With one in three South Africans out of work, shanty towns are springing up around the city but the authorities are accused of criminalising poverty with evictions that echo apartheid laws.
A new Cape Town bylaw has been passed that criminalises the act of occupying public and private land, legitimising the authority’s behaviour. Civil society organisations and informal settlement residents say the law targets the poor, criminalises poverty, harks back to apartheid legislation and contravenes South Africa’s constitution.
Under the bylaw, officials can dismantle a structure and impound the occupier’s possessions if it is on city land, or on any other land if the structure is “not yet capable of constituting a home”. It grants “authorised officials” the power to arrest without a warrant, impound building materials, and identify areas that could be unlawfully occupied. Those convicted face fines or up to two years’ imprisonment.
A new informal settlement known as “Covid” houses 87,000 people live in shacks of wood and corrugated iron. There is no running water or electricity – six people have died trying to connect their homes to the mains electricity supply. Toilets used to be an open hole in the ground until a child fell into one and drowned; now they are covered. Many residents struggle to feed themselves, and some living with chronic illnesses have died after skipping medication that needs to be taken with food. Yet the settlement is organised, and people have set up small businesses such as hair salons, shops and cafes. Many of the residents are former “back-yard dwellers” (people renting space on pockets of land around other’s homes) who were illegally evicted by landlords, or people whose income was shattered by the pandemic and subsequent lockdowns. Jobs remain scarce, with one in three South Africans unemployed.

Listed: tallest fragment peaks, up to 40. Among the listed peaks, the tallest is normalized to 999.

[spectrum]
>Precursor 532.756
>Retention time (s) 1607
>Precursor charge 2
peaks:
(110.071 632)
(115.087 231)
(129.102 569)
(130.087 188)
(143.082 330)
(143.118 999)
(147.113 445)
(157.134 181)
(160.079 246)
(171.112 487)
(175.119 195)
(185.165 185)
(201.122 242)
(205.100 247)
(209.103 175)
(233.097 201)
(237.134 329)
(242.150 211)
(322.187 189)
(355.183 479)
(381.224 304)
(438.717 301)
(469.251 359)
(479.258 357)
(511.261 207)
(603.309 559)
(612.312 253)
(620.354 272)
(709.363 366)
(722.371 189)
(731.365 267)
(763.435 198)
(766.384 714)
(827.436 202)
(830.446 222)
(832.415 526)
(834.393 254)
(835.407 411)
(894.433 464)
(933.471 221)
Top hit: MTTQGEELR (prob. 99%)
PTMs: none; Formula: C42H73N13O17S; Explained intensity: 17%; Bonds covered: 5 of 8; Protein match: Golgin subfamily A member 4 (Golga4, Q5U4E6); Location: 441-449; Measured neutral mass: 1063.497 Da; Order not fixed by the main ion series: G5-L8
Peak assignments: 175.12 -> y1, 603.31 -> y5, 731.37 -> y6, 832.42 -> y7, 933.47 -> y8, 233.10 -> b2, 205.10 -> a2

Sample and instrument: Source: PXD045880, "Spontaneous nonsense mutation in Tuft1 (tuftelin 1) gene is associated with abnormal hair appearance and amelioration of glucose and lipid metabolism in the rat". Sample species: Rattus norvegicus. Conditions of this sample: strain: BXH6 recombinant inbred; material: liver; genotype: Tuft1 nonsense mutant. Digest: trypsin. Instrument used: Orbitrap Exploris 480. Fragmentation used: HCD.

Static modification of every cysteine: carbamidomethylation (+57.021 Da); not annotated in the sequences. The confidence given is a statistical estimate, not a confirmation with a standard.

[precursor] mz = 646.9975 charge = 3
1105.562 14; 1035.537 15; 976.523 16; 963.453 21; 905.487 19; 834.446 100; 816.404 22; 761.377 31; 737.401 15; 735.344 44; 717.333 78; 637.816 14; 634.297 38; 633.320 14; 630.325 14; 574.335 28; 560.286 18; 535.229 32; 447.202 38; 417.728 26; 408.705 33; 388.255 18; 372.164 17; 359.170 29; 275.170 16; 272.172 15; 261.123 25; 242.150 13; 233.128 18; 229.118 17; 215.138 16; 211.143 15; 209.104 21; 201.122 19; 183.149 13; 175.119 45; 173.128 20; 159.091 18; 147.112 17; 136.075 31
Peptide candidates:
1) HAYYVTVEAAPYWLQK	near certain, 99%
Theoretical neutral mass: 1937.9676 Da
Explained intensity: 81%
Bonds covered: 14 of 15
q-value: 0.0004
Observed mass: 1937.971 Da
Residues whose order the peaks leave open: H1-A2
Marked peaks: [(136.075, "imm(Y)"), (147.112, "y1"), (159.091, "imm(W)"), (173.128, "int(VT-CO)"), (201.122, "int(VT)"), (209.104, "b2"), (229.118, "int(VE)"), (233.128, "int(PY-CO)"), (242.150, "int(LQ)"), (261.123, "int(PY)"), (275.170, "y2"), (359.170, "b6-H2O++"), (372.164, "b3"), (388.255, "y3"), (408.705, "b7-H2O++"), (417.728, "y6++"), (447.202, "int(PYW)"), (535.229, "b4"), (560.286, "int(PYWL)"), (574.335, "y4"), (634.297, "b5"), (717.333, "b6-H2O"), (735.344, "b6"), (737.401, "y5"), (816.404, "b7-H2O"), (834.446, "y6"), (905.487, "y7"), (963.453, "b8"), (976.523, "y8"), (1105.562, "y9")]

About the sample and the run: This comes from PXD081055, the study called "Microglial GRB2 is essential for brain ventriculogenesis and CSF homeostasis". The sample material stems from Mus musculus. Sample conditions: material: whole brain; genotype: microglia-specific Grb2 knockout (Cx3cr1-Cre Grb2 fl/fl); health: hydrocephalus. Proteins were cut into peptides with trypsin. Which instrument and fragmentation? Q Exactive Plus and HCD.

“We stay here because we have no choice,” says Luthando Mcuntula, on the settlement’s leadership committee.
“This is apartheid,” says Mphithi, another committee member. “The majority here are black people. People who don’t have a place to stay are black people. You will never find a white person staying in these shacks. We stay here because we can’t do otherwise. I can’t pay rent because I’m not working. Our children are traumatised; they read about apartheid, but it’s happening now. It’s not nice to stay here but we don’t have any alternative.”
According to Ndifuna Ukwazi, an activist organisation and law centre, the unlawful occupations bylaw “reflects an approach to informality that echoes the apartheid government’s displacement and forced removal of black and coloured people from urban centres”. It says the bylaw circumvents protections afforded to unlawful occupiers in the Prevention of Illegal Eviction from and Unlawful Occupation of Land Act 19 of 1998 (known as the “Pie act”), which sets out to prevent arbitrary evictions, and the South African constitution, which says no one can be evicted without a court order.
Mpho Raboeane, a lawyer for Ndifuna Ukwazi, says: “There are quite a few problems with the bylaw but paramount is the criminalisation of occupation which, given South Africa’s context and history, takes us back to apartheid-era thinking. Moreover, it is targeted at poor people and weaponises the use of legislation against them.”